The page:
Under a Wartime Sky, by Liz Trenow

An unlikely friendship develops between a brilliant physicist Vic and kitchen worker Kath in a Suffolk manor house in 1936.

You can see Liz Trenow in conversation with Catherine Larner at Woodbridge Library on Wednesday 26 February.

"1936: The dark clouds of war are gathering across Europe and the brightest minds in Britain have been brought together in a grand manor on the Suffolk coast. These select few have been tasked by Churchill to develop, in utmost secrecy, an invention that will help win the war and alter the course of history. In this tense atmosphere, an unlikely friendship develops between Vic, a brilliant but shy physicist, and Kathleen, a cheerful local girl helping her mother in the kitchens."

The Mercies, by Kiran Milwood Hargrave

The hugely successful author of children’s novels The Girl of Ink & Stars and The Island at the End of Everything makes her adult debut with the real life tale of the 1617 Christmas Eve storm off the Norwegian island of Vardø and the witch trials that followed.

"On Christmas Eve, 1617, the sea around the remote Norwegian island of Vardø is thrown into a reckless storm. As Maren Magnusdatter watches, forty fishermen, including her father and brother, are lost to the waves, the menfolk of Vardo wiped out in an instant. Now the women must fend for themselves.

"Eighteen months later, a sinister figure arrives. Summoned from Scotland to take control of a place at the edge of the civilised world, Absalom Cornet knows what he needs to do to bring the women of Vardø to heel. With him travels his young wife, Ursa.

"In Vardø, and in Maren, Ursa finds something she has never seen before: independent women. But Absalom sees only a place untouched by God and flooded with a mighty and terrible evil, one he must root out at all costs."

Weather, by Jenny Offill

"Lizzie Benson slid into her job as a librarian without a traditional degree. But this gives her a vantage point from which to practise her other calling: as an unqualified shrink."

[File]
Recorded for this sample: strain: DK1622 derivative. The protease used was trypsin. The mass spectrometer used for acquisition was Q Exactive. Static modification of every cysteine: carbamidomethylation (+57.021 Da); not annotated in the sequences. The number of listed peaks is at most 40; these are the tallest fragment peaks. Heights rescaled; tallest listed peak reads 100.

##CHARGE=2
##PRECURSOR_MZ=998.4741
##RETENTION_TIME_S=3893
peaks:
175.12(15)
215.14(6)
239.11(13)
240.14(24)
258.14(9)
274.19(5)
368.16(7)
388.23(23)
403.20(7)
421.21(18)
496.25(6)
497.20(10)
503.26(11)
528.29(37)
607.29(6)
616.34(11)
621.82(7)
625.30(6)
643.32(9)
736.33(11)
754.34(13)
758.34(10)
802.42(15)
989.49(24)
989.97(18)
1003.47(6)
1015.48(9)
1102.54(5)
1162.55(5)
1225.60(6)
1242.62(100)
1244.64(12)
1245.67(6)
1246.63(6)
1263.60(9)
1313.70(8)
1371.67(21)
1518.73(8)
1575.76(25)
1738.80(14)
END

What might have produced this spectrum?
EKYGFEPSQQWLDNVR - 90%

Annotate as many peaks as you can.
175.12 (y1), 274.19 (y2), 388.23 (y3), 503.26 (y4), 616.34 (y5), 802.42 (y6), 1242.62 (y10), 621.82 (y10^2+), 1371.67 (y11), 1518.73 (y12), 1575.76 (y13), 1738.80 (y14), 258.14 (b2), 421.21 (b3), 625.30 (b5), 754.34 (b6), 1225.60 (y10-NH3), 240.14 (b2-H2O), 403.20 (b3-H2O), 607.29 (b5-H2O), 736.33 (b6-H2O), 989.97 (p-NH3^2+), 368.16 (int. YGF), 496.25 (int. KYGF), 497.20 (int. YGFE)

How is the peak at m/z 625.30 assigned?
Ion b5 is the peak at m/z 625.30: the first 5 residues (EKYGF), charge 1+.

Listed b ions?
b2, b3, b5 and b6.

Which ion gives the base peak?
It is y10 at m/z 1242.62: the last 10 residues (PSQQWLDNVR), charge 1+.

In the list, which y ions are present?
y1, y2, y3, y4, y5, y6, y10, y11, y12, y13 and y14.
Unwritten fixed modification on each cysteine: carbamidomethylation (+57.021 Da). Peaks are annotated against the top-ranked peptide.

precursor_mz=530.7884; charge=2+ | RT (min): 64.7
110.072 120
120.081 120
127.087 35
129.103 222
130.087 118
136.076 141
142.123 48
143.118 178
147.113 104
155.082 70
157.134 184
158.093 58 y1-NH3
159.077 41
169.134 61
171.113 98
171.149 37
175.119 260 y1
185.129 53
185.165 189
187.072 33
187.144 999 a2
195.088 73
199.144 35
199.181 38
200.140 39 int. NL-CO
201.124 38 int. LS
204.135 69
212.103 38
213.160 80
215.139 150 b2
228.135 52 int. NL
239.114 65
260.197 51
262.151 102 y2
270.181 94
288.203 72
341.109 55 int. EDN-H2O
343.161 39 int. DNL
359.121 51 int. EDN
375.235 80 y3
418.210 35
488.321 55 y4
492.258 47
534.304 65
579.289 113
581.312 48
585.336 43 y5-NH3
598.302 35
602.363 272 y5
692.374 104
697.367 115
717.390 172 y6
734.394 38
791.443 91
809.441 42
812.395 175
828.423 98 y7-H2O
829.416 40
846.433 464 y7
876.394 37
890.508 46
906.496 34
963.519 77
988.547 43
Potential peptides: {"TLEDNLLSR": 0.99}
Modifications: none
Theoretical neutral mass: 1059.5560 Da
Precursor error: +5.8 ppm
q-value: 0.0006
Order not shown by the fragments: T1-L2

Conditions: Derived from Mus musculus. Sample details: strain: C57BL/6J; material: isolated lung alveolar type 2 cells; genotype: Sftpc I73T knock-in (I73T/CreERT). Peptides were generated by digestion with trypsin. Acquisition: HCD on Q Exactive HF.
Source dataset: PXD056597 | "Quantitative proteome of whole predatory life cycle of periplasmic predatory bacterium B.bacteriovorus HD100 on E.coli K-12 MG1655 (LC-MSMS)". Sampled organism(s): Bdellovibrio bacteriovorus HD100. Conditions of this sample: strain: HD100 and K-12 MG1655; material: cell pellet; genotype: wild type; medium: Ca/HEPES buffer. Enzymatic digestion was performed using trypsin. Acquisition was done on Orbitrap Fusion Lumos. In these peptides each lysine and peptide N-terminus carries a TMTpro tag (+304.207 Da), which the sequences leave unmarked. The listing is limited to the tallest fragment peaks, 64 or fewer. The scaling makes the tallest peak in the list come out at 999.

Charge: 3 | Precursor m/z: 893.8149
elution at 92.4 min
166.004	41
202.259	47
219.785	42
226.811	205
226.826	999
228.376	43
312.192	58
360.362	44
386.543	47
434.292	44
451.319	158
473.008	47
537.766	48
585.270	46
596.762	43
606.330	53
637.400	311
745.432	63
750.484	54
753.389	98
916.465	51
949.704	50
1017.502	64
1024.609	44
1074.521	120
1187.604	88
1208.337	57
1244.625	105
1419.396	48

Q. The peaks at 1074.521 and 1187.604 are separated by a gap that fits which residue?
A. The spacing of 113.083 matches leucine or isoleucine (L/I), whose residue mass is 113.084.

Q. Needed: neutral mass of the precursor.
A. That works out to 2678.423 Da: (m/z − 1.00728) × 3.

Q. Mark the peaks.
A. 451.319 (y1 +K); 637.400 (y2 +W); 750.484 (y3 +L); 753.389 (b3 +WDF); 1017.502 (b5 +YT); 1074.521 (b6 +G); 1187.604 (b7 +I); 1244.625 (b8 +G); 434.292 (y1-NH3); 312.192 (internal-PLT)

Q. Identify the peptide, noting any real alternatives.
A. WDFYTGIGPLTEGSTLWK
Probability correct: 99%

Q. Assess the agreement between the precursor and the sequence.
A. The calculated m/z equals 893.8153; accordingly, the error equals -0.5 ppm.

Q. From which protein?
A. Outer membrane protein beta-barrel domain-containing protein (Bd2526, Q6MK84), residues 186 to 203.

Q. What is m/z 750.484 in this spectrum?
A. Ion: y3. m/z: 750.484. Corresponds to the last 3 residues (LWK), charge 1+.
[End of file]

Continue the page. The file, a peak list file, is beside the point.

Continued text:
Swimming in the Dark, by Tomasz Jedrowski

Call Me By Your Name set in 1980s Communist Poland. A tale of forbidden love between undergraduate Ludwik and Janusz, a young man he meets at an agricultural camp.

"Poland, 1980. Anxious, disillusioned Ludwik Glowacki, soon to graduate university, has been sent along with the rest of his class to an agricultural camp. Here he meets Janusz - and together, they spend a dreamlike summer swimming in secluded lakes, reading forbidden books - and falling in love. But with summer over, the two are sent back to Warsaw, and to the harsh realities of life under the Party. Exiled from paradise, Ludwik and Janusz must decide how they will survive; and in their different choices, find themselves torn apart."

Kim Jiyoung, Born 1982, by Cho Nam-Joo & Jamie Chang (trans.)

This caused a huge sensation in South Korea when it was published.

"Kim Jiyoung is a girl born to a mother whose in-laws wanted a boy. Kim Jiyoung is a sister made to share a room while her brother gets one of his own. Kim Jiyoung is a female preyed upon by male teachers at school. Kim Jiyoung is a daughter whose father blames her when she is harassed late at night. Kim Jiyoung is a good student who doesn't get put forward for internships. Kim Jiyoung is a model employee but gets overlooked for promotion. Kim Jiyoung is a wife who gives up her career and independence for a life of domesticity. Kim Jiyoung has started acting strangely. Kim Jiyoung is depressed. Kim Jiyoung is mad. Kim Jiyoung is her own woman. Kim Jiyoung is every woman."

The Woman Who Didn't Grow Old, by Grégoire Delacourt & Vineet Lal (trans.)

A bestseller in France.

"There are those who never grow old because they are taken too soon. There are those who grow old without worries, enjoying everything life has to offer. There are those who desperately try to slow down the ticking clock. And then there's Betty. Betty, who mysteriously stops growing old on her thirtieth birthday - the same age as her mother when she died. The years leave no trace on Betty's face, but as everyone around her is transformed by the relentless march of time, her once golden life begins to come apart. Because an ageless face is a face without history, without passions, without memories. A blank canvas others will slowly, inexorably forget."